So you were referred for a neuropsychological evaluation and went to Wikipedia to find out what that was. Now you know that “Neuropsychology studies the structure and function of the brain as they relate to specific psychological processes (cognition) and behaviors”. You’ve also learned that neuropsychologists work in “clinical settings involved in assessing or treating patients with neuropsychological problems”. That’s nice but not necessarily helpful. You call your insurance company and find out that there are dozens of psychologists who do neuropsychological testing in your area. Your child is having difficulty in school and you find that the school also does psychological testing and it’s free. So now what do you do?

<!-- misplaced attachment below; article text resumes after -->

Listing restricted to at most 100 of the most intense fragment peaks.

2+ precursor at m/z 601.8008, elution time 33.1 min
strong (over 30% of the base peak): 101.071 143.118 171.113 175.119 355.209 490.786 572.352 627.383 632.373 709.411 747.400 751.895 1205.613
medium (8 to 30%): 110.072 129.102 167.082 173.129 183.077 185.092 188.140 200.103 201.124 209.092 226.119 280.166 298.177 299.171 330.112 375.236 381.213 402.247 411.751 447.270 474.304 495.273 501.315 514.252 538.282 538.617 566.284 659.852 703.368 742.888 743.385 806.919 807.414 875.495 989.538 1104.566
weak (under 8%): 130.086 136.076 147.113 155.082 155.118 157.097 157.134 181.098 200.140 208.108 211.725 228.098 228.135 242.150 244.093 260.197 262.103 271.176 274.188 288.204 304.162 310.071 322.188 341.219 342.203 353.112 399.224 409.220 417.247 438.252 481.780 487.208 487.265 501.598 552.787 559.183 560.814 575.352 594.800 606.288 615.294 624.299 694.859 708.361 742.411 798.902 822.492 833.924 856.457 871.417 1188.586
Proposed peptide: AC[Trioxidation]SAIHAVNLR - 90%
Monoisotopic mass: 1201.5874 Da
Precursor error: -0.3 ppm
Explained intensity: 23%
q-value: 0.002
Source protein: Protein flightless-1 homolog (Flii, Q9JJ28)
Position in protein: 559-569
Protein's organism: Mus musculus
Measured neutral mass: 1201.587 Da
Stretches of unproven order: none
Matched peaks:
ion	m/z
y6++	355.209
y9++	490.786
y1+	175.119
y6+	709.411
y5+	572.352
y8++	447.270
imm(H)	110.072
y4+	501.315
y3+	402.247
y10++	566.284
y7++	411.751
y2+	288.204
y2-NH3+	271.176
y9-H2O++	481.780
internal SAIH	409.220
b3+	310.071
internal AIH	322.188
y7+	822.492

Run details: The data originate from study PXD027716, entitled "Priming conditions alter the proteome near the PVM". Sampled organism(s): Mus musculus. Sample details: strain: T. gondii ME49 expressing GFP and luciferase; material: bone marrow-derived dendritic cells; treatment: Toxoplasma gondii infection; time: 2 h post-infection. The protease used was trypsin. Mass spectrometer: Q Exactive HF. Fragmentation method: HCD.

The truth is that any clinical psychologist who is licensed in the state or any school psychologist certified by the state, even if they are not licensed psychologists, can do psychological testing. They can also purchase tests that can be used for neuropsychological testing. “Testing,” however, is not the same as a neuropsychological evaluation. Dr. Edith Kaplan, a well-known neuropsychologist who was a former president of the International Neuropsychological Society, told a story during her presidential address. The story is that one of her mentors (who was a first generation neuropsychologist – although I don’t recall who) said to her that if she were stranded on a desert island with one of her colleagues and the only things on the island were a coconut tree, a coconut hanging from it, some sticks and sand, and while sitting under the tree the coconut fell and struck her colleague on the head, she would have all the instruments she needed to conduct an evaluation. Essentially this means that it’s not the test, it’s the tester. […]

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